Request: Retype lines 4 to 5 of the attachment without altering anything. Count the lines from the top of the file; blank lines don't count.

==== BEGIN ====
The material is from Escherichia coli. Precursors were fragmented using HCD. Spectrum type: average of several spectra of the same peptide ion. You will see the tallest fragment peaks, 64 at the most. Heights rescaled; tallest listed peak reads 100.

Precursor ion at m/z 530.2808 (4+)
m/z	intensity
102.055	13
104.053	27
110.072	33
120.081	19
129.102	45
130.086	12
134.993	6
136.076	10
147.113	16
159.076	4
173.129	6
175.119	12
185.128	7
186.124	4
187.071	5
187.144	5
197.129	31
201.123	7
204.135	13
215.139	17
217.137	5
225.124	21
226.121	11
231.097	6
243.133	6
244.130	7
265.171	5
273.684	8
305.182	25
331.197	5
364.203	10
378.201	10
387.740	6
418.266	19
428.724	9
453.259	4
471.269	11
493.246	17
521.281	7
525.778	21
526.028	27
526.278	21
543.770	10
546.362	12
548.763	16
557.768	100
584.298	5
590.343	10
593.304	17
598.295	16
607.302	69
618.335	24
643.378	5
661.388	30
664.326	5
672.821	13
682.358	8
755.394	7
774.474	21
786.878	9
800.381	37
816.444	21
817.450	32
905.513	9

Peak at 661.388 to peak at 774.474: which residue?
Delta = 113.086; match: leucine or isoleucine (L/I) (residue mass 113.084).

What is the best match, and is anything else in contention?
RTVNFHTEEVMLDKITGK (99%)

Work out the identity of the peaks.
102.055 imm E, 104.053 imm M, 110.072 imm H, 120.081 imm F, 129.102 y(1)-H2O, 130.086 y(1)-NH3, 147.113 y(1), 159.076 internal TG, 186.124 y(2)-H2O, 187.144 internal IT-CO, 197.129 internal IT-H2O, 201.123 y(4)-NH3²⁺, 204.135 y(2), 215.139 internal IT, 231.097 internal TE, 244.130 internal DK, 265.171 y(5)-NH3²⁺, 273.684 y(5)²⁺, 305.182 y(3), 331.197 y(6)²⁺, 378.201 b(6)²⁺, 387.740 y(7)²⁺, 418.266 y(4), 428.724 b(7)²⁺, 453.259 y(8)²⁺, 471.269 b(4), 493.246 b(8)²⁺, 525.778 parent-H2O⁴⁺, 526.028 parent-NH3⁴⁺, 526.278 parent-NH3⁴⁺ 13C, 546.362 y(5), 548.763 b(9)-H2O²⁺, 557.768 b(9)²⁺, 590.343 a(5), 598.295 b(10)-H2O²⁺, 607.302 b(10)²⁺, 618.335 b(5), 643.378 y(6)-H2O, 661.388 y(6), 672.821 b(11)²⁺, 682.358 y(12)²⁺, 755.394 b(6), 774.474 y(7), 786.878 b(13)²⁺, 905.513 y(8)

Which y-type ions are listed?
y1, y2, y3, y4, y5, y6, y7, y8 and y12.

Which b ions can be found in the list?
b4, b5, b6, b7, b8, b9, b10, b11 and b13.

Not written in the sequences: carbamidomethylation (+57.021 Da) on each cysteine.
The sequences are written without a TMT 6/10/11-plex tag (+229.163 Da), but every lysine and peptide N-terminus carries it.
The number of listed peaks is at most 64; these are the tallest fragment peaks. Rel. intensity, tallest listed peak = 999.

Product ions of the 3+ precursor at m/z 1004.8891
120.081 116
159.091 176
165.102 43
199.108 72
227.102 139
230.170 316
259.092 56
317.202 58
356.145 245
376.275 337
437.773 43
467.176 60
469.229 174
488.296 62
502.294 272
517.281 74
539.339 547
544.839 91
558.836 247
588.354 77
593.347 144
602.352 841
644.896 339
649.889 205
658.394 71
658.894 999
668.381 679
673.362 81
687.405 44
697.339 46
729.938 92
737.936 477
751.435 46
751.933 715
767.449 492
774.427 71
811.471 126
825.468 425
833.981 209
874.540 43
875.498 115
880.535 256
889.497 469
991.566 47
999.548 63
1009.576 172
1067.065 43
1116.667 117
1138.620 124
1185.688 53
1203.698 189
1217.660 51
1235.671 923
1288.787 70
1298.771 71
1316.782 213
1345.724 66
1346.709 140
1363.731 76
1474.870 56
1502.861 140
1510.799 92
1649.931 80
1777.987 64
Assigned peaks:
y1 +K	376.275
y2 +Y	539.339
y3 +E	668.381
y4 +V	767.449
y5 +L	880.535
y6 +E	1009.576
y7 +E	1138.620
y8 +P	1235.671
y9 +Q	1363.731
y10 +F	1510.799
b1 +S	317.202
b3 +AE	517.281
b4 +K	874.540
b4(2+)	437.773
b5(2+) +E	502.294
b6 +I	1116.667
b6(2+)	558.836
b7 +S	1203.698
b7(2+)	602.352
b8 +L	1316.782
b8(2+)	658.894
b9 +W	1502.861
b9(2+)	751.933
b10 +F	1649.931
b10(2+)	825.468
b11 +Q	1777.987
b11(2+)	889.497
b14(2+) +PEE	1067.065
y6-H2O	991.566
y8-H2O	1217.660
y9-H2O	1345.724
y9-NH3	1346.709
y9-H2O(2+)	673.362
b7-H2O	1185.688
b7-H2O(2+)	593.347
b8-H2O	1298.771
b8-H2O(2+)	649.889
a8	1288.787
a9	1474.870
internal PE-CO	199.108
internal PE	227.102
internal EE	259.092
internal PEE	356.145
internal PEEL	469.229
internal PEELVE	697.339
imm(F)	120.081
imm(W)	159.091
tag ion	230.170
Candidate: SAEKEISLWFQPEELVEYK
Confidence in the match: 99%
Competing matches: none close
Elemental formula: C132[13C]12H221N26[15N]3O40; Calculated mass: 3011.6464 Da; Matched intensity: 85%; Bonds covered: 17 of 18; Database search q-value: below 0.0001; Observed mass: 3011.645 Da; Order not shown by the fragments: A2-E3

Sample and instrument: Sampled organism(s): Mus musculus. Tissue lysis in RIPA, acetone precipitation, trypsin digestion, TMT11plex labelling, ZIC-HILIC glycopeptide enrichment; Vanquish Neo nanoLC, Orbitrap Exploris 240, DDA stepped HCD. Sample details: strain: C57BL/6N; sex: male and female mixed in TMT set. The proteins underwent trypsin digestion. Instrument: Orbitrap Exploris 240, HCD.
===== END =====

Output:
102.055	13
104.053	27